[The following is summary. Bracketed commentary is my own. I highly recommend Agler’s book.]
David W. Agler
Symbolic Logic: Syntax, Semantics, and Proof
Ch.1: Propositions, Arguments, and Logical Properties
Sections 1.1-1.2: Propositions – Arguments
Logic studies the structures and mechanics of correct reasoning that takes an argumentative form. An argument is made of premises that lead to some conclusion. An argument may be (a) inductive, meaning that the conclusion is based on probabilities discerned from the premises, (b) abductive, meaning that the conclusion provides the best explanation (or theory) to account for the premises, or (c) deductively valid, meaning that the conclusion follows by logical necessity from the premises.
I.1 What is Symbolic Logic?
Symbolic logic is a branch of logic that represents how we ought to reason by using a formal language consisting of abstract symbols. These abstract symbols, their method of combination, and their meanings (interpretations) provide a precise, widely applicable, and highly efficient language in which to reason.
I.2 Why Study Logic?
Logic has a variety of applications, including learning circuit design, learning other formal languages (as with computer programming), developing skills in rule-following behavior, developing problem- solving and analytic skills, and enhancing a study of philosophy.
I.3 How Do I Study Logic?
You learn logic through study and practice.
I.4 How is the Book Structured?
Part I provides basic concepts like argument and validity. Part II describes propositional logic. Part III examines predicate logic, including formal proofs and semantics.
Propositions, Argument, and Logical Properties
“Logic is a science that aims to identify principles for good and bad reasoning” (5). It is prescriptive: it tells us how we should reason. The two main concepts of logic are propositions and arguments (5).
Propositions are the bearers of truth and falsity, while an argument is a series of propositions separated by those that are premises (or assumptions) and those that are conclusions.
Agler defines proposition this way:
Proposition: A proposition is a sentence (or something expressed by a sentence) that is capable of being true or false.
Certain sentences may or may not be propositions, because it can depend on their use in context (6). But for the most part, commands, questions, and exclamations do not constitute propositions (7)
1.2.1 What is an Argument?
Here is Agler’s definition of an argument:
Argument: An argument is a series of propositions in which a certain proposition (a conclusion) is represented as following from a set of premises or assumptions.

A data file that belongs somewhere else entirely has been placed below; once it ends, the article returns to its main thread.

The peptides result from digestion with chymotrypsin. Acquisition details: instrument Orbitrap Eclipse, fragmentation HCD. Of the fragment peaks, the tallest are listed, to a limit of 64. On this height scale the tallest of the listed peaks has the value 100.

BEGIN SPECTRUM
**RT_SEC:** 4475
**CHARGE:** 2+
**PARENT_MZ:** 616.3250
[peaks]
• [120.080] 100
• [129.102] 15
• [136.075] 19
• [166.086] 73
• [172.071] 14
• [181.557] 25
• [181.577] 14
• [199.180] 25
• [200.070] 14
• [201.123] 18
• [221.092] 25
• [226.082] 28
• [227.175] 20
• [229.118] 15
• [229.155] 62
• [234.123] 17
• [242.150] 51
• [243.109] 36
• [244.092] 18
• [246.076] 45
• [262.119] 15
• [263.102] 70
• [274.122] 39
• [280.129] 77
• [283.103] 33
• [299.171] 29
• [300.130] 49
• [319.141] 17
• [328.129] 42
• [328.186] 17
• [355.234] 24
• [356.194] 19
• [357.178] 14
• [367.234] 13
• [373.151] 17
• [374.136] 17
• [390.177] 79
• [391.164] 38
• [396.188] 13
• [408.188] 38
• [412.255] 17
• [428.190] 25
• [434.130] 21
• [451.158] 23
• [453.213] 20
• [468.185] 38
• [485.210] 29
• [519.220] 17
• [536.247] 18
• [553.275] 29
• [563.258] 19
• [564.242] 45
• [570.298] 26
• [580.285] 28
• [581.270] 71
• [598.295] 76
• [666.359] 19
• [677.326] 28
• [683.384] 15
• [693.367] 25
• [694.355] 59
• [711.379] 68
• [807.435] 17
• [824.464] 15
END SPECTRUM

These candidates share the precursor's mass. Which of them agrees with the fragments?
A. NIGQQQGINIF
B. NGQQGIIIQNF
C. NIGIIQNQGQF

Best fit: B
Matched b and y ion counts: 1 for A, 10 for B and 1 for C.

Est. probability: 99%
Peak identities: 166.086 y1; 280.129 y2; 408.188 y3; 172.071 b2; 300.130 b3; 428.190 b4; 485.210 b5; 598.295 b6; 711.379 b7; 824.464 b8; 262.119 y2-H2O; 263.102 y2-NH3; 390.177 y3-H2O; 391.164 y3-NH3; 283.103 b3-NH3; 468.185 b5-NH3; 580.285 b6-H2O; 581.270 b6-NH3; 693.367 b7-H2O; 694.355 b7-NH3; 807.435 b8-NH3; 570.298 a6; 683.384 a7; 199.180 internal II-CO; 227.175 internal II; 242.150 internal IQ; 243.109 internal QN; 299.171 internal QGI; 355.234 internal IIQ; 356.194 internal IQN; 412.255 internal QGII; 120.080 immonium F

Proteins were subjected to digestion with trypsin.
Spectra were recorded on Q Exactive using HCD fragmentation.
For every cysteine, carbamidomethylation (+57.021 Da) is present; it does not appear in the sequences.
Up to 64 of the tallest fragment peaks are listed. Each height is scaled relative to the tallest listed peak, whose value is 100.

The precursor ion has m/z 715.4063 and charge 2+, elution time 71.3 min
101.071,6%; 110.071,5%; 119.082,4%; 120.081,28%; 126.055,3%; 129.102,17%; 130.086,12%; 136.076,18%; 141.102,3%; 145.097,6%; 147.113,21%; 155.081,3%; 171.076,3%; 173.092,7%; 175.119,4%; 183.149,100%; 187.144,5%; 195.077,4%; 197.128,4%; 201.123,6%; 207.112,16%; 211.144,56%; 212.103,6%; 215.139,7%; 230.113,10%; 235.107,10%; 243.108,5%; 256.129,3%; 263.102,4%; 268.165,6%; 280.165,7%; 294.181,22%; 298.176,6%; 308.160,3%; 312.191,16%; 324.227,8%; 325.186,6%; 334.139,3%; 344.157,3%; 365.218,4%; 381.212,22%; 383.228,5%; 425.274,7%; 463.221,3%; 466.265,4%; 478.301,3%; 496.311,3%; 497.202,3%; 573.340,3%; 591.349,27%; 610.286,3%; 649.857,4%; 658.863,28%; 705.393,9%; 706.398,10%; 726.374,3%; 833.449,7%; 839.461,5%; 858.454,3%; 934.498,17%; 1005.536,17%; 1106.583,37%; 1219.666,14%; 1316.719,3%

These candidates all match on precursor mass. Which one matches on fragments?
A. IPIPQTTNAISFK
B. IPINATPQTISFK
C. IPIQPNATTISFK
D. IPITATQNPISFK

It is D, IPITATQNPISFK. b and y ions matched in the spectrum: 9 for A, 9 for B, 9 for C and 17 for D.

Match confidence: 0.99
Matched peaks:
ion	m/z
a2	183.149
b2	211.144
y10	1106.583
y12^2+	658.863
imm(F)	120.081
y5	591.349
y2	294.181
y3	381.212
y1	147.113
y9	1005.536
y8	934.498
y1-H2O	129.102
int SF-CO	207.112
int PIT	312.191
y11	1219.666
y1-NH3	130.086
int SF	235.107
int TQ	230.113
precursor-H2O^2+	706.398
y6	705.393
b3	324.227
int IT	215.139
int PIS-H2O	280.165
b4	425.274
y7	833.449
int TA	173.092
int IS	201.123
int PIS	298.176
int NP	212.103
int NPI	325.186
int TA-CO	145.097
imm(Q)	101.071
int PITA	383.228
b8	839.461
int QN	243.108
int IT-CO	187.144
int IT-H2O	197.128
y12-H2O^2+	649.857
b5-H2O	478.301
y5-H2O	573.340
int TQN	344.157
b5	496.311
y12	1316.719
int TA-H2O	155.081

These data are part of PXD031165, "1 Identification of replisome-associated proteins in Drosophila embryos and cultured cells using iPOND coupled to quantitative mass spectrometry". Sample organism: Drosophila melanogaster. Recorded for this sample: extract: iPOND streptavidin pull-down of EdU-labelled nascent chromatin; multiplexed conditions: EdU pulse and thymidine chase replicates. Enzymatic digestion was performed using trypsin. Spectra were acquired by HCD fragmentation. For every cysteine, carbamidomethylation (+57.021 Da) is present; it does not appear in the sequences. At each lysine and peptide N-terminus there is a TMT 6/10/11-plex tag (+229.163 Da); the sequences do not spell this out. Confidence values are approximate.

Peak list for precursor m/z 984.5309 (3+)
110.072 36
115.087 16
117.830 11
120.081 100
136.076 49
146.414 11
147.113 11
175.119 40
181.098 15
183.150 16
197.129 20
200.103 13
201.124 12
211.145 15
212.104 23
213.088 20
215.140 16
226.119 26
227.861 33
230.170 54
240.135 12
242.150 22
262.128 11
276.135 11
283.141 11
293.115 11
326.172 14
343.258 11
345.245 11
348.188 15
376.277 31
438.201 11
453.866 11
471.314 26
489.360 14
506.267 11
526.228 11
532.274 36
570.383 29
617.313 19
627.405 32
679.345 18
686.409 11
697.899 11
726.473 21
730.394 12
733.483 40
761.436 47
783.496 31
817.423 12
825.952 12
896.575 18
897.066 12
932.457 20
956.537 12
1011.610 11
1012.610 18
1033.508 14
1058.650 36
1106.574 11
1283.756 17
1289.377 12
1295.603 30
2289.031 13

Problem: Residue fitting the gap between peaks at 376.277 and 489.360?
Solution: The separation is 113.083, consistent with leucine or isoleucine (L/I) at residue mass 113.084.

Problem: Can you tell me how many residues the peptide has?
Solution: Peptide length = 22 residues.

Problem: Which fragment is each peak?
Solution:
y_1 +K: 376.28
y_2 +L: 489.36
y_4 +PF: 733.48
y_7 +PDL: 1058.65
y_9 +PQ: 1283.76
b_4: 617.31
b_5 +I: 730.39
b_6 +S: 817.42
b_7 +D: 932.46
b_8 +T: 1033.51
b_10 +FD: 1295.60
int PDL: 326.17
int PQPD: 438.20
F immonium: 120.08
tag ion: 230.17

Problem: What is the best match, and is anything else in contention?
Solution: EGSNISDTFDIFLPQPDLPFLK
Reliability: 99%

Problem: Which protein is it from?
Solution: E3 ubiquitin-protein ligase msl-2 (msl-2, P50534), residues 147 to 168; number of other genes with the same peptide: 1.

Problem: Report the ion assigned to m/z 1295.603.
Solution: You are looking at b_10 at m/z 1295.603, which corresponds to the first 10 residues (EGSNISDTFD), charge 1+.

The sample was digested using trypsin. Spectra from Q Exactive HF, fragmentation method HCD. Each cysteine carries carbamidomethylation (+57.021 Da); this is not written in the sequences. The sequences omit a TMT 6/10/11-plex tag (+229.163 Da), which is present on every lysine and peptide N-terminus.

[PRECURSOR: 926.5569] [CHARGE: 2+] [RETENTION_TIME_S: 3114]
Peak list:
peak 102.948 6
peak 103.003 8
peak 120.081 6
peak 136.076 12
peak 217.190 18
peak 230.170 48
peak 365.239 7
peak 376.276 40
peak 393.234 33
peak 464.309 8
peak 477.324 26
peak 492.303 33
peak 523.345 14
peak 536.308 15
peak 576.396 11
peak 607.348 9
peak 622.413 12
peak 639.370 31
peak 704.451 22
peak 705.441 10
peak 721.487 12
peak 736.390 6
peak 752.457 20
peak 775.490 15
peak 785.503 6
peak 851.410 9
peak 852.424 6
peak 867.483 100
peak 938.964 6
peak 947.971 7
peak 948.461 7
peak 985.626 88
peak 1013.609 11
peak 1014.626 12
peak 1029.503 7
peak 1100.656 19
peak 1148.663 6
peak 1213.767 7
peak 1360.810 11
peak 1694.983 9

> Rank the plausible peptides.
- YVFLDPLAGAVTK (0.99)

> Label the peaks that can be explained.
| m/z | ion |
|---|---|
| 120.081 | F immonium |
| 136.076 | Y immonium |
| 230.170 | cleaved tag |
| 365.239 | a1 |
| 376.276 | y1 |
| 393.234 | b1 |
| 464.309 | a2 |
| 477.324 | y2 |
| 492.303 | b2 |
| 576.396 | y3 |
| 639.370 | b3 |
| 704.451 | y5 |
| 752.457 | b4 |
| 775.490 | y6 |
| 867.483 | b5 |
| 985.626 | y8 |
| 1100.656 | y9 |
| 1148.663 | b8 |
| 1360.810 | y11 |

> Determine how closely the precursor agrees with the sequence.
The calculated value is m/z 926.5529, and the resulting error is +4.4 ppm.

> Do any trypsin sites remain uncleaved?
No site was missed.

Some arguments start with assumptions, which are “propositions that are not claimed to be true but instead are supposed to be true for the purpose of argument” as with reductio ad absurdum arguments (8).
1.2.2 Identifying Arguments
Agler explains that if we are looking for arguments in everyday discourse, we can look for these two important features:
1) Arguments often have “argument indicators” that tell us there are inferential steps, like “therefore,” “in conclusion”, and
2) Often there is a conclusion that one is claiming follows from the premises or assumptions.
1.2.3 Argument Indicators
Agler lists the following argument indicators: Therefore, I infer that, Since, So, It follows that, Hence, In conclusion, For the reason that, Thus, Consequently, Inasmuch as, We deduce that, It implies, Ergo, We can conclude that (9).
1.2.4 Types of Arguments
There are different ways that the conclusion will follow from the premisses. In other words, there are different general types of inference.
1) Inductive argument: “The premises provide some degree of support for the conclusion but certainly do not guarantee the truth of the conclusion” (10). For example, on the table is a brown bag full of beans. We pull out one bean at a time. The first hundred times we pull out a black bean. We then conclude that the next bean will be black.
2) Abductive argument: Here “the truth of the premises does not guarantee the truth of the conclusion or even provide direct support for the conclusion.” Nonetheless, “the conclusion would (perhaps best) explain the premises” (11a). For example, imagine now that there is a closed brown bag on the table. Next to it are a bunch of black beans. We then conclude from these two facts that the beans came from the brown bag. [This sort of reasoning is like proposing the best theory to explain a set of facts.]
3) Deductively valid argument: Here “the truth of the premises guarantees the truth of the conclusion. That is, it is necessarily the case that, if the premises are true, then the conclusion is true. In other words, it is logically impossible for the premises to be true and the conclusion false” (11). Agler gives this example, “If John is a crooked lawyer, then he will hide evidence. John is a crooked lawyer. Therefore, John will hide evidence” (11).
We should note also that a conclusion follows from its premises in a way that is different from how events follow from one another chronologically (11-12).
Agler, David. Symbolic Logic: Syntax, Semantics, and Proof. New York: Rowman & Littlefield, 2013.